How Music Doesn't REALLY Work

I ran across the How Music REALLY Works! site on the web today. I'm not one for knocking other people's work, and I mostly use this blog for practical lessons, but there's a myth repeated here that needs to be busted.

The section in question is the one on so-called "brain-averse" scales. People who know me will already know where this is going but for those of you who don't: there is no natural or physiological reason why we modern Westerners like the major scale. OK? Good. I'm so glad we had this chat.

The reason given here is an old chestnut and has to do with the overtone series and the idea that small ratios of frequencies give universally pleasing sounds. This idea was cooked up by a Greek mystic called Pythagoras who was around in the sixth century BC and ran a cult whose members believed, among other things, the universe was made of numbers. As a consqeuence he thought that Greek music should be reformed by means of a tuning system based on simple ratios of frequencies -- that is, ratios involving small numbers that Pythagoreans claimed had magical properties.

The first thing to say is that at least since the seventeenth century most Western music has been out of tune with the overtone series because of the system of equal temperament. This is true of your guitar, too. If your brain was really hard-wired to think the overtone series was correct then almost all the music you hear would sound subtly out of tune to you. This video demonstrates the differences between just intonation (which uses the overtone series) and equal temperament:

You may prefer the sound of just intonation or you may not -- I think it's a matter of personal taste, like whether you prefer lamb or chicken. If you disagree then you're going to have to explain how things went so wrong around half a millennium ago when we phased out just intonation from mainstream music-making. You're also going to have to give up on the key system and, therefore, tonal harmony as we know it. This is unfortunate because most arguments like this are really seeking to claim a universal "rightness" for the tonal system.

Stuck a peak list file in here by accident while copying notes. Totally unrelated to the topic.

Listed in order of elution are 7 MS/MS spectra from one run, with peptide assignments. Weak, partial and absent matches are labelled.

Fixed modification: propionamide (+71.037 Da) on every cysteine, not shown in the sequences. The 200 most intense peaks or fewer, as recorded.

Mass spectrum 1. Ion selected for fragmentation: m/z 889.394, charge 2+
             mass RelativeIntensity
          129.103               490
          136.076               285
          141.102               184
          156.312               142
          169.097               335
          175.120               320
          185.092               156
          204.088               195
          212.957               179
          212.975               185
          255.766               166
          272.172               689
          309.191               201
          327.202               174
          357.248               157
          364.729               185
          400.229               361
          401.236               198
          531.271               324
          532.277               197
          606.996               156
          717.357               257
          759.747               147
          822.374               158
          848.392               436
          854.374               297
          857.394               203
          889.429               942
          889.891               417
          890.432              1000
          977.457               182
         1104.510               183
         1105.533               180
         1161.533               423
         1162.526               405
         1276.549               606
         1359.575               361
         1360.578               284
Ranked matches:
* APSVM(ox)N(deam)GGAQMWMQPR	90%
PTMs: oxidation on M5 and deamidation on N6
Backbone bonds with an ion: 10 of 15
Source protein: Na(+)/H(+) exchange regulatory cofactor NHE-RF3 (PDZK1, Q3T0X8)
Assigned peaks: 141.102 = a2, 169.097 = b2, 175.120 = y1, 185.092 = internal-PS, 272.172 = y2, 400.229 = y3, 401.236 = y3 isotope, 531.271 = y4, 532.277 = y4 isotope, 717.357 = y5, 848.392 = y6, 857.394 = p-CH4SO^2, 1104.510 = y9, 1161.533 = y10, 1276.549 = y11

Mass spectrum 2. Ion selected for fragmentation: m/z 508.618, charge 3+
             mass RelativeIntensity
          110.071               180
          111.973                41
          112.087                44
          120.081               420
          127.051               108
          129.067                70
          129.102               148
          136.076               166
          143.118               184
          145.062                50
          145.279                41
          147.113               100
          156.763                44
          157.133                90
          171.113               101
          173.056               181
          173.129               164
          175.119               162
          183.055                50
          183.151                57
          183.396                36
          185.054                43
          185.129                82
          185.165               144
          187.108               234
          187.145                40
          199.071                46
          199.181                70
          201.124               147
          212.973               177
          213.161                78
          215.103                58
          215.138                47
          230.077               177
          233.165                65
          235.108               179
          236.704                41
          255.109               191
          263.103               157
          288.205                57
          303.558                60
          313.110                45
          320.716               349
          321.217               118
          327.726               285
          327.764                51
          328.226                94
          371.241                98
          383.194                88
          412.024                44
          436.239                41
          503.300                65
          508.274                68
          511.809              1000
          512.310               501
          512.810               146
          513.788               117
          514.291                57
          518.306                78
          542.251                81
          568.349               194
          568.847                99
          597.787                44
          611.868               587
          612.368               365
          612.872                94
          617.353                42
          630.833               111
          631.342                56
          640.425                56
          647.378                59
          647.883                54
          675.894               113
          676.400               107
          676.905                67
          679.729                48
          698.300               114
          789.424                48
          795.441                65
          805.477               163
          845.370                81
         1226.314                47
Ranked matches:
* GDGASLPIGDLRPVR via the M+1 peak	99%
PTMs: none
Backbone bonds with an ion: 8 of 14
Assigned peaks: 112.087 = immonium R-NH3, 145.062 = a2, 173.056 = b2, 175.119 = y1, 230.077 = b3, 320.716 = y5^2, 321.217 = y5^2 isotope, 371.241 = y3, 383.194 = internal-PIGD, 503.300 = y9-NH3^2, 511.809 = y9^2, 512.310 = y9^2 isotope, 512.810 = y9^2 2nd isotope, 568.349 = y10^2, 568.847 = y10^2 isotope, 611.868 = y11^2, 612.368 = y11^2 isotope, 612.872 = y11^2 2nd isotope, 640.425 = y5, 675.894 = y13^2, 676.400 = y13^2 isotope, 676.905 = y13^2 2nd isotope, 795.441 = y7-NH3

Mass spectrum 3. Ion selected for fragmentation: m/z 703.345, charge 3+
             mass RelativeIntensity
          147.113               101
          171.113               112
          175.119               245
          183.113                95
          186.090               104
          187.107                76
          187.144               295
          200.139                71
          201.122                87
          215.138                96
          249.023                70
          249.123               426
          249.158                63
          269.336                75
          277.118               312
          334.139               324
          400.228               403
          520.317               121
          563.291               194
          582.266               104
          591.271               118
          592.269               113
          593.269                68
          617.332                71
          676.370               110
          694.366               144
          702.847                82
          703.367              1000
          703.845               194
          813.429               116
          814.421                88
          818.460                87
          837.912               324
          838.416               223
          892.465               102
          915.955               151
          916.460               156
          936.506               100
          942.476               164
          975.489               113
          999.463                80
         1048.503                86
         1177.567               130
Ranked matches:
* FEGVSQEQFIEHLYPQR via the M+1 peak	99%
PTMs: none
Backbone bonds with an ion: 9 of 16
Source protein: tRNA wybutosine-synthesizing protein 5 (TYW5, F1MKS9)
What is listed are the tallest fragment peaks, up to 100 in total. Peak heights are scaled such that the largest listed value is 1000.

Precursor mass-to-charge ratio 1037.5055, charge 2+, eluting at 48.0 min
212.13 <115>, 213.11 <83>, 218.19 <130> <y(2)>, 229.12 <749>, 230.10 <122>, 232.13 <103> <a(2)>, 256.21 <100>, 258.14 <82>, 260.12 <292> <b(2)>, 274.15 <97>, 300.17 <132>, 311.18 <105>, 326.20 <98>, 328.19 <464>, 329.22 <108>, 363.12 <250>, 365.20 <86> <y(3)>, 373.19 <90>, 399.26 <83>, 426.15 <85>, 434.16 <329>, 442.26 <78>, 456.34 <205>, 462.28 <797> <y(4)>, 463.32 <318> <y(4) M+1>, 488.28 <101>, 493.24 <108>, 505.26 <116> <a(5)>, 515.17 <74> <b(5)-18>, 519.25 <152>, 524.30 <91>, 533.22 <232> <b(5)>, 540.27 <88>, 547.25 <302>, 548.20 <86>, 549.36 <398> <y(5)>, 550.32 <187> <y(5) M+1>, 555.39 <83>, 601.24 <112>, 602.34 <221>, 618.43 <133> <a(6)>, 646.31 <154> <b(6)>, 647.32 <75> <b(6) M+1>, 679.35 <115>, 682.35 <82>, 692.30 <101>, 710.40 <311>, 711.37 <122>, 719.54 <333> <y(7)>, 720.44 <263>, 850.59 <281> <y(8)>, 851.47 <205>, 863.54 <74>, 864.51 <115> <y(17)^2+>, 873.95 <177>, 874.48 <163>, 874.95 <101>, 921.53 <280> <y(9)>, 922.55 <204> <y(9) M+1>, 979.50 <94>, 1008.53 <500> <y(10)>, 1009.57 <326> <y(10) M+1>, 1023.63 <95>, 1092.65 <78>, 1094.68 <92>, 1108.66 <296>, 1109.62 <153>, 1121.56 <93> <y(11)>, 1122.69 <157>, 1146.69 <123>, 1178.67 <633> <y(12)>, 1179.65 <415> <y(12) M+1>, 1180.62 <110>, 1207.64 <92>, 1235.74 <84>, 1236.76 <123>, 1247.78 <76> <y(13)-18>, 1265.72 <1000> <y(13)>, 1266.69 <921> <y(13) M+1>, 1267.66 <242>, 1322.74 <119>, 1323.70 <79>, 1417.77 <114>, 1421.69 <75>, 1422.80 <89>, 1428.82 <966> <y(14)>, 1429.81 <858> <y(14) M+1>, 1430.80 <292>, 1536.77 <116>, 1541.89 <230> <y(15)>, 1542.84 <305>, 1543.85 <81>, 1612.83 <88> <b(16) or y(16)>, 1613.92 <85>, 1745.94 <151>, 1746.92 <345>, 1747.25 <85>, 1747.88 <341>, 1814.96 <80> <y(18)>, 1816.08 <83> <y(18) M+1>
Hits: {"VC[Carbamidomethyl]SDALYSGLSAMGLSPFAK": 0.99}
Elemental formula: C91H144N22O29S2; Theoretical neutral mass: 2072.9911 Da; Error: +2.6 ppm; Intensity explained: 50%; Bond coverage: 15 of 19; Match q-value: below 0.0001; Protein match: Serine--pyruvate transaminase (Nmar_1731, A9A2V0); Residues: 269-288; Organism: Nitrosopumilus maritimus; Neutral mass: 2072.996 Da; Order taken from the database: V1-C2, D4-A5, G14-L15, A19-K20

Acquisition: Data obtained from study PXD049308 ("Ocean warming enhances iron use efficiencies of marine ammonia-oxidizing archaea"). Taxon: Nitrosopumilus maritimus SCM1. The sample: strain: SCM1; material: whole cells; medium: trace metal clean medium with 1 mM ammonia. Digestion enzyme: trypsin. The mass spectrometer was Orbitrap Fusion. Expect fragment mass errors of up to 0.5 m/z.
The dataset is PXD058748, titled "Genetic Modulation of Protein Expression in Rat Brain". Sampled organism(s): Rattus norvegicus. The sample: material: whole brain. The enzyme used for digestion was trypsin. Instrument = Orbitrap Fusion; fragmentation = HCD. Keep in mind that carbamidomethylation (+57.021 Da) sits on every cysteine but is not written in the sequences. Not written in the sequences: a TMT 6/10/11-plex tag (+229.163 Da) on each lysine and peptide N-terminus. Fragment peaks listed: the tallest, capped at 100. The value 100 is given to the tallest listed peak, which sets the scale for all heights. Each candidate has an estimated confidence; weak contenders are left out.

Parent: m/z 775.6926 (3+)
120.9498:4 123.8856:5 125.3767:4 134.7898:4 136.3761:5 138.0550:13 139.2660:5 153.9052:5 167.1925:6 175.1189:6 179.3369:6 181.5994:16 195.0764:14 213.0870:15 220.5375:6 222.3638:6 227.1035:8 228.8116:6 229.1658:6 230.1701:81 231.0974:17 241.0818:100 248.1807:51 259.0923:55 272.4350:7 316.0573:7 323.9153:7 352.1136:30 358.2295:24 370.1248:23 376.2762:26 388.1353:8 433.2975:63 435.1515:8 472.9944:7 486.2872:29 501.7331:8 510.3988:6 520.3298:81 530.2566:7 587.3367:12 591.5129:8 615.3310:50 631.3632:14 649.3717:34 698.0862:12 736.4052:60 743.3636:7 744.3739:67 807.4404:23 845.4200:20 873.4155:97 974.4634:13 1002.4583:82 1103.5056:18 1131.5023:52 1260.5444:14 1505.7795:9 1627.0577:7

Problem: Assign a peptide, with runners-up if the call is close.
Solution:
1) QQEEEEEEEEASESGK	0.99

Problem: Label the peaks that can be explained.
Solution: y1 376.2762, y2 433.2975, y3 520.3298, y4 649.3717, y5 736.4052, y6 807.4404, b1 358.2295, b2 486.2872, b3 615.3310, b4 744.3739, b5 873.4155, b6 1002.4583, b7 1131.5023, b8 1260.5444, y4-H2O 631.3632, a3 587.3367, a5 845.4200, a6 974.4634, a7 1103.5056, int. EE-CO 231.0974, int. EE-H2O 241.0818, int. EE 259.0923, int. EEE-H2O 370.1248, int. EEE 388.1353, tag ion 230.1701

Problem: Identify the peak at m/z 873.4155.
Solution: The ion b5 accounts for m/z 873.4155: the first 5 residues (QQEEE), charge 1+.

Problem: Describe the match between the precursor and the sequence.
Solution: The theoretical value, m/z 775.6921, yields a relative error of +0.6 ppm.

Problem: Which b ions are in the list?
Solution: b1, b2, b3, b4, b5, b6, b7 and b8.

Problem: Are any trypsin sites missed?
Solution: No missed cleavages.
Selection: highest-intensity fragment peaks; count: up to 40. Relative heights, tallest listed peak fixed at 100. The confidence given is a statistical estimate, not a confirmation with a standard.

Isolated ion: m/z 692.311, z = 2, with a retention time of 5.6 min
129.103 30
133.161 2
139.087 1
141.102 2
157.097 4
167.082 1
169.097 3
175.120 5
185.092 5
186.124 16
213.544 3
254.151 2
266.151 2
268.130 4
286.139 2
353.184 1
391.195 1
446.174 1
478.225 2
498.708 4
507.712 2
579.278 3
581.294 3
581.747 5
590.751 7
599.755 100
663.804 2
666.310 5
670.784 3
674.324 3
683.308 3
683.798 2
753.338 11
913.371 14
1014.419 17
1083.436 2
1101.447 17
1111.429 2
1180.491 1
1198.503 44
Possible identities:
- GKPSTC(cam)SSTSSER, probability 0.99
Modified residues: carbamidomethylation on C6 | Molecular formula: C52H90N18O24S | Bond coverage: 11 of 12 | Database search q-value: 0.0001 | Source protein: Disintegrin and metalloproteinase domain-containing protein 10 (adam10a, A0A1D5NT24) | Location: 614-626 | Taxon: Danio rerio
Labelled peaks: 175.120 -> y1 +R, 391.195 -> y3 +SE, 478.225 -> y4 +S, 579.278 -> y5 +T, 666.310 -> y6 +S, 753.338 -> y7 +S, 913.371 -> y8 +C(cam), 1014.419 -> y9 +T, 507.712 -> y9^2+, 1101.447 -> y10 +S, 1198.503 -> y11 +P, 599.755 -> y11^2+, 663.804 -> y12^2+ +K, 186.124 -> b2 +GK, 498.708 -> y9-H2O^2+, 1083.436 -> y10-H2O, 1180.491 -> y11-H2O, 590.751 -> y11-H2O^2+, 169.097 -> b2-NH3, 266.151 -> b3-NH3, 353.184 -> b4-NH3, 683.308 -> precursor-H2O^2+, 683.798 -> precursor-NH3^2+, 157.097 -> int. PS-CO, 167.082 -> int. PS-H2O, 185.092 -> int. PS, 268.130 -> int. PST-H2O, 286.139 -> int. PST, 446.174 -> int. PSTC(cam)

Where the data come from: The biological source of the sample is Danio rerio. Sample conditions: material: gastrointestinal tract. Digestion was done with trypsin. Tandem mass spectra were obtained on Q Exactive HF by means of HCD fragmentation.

You also have to account for the fact that, on this account, most of the world's musics are "brain-averse". No traditional music that I'm aware of uses the pure overtone series -- it just simply isn't true that "[h]umans everywhere prefer music made with tones in relationships of simple frequency ratios," unless you stretch your definitions to breaking-point. It seems as if us modern Westerners have got it "right" and the rest of the world is "wrong". Or perhaps we're universalising what are actually just our own prejudices?

I think that's exactly what's happening when we read these kinds of claims that the kind of music that's familiar to me is somehow natural and "correct", while other people's music is "wrong". Read them you can, all over the place, not only in popular music books but in the work of some musicologists, although the latter don't go in for it so much in recent decades.

In this particular case the issue is probably just that the author has got stuck on the idea that there are "natural" ways to build scales and that anything else is "chaotic" or "random". incidentally, the fact that the author uses these terms interchangeably suggests that they're not being used in a precise way; both words do have precise meanings, and they don't mean the same thing at all.

Yet even if we grant that the major scale is natural -- which I don't -- unnatural things aren't necessarily random. A guitar, a skyscraper or a silicon chip are certainly unnatural, but they're useful and, in certain cases, we can consider them to be beautiful. In fact all art, including music, is by most definitions artificial, not natural. This doesn't make it random.

The moral: don't be too hasty to judge music that sounds strange to you. The world of music is much larger, odder and more wonderful than you might have imagined. This is one of the reasons why I encourage my students to listen to a wide range of different kinds of music, and to do their best to understand even stuff that initially seems alienating. It broadens the mind and innoculates you automatically against stuff like this.

I leave you with the Ornette Coleman Quartet performing "Lonely Woman". Brain-averse? You decide: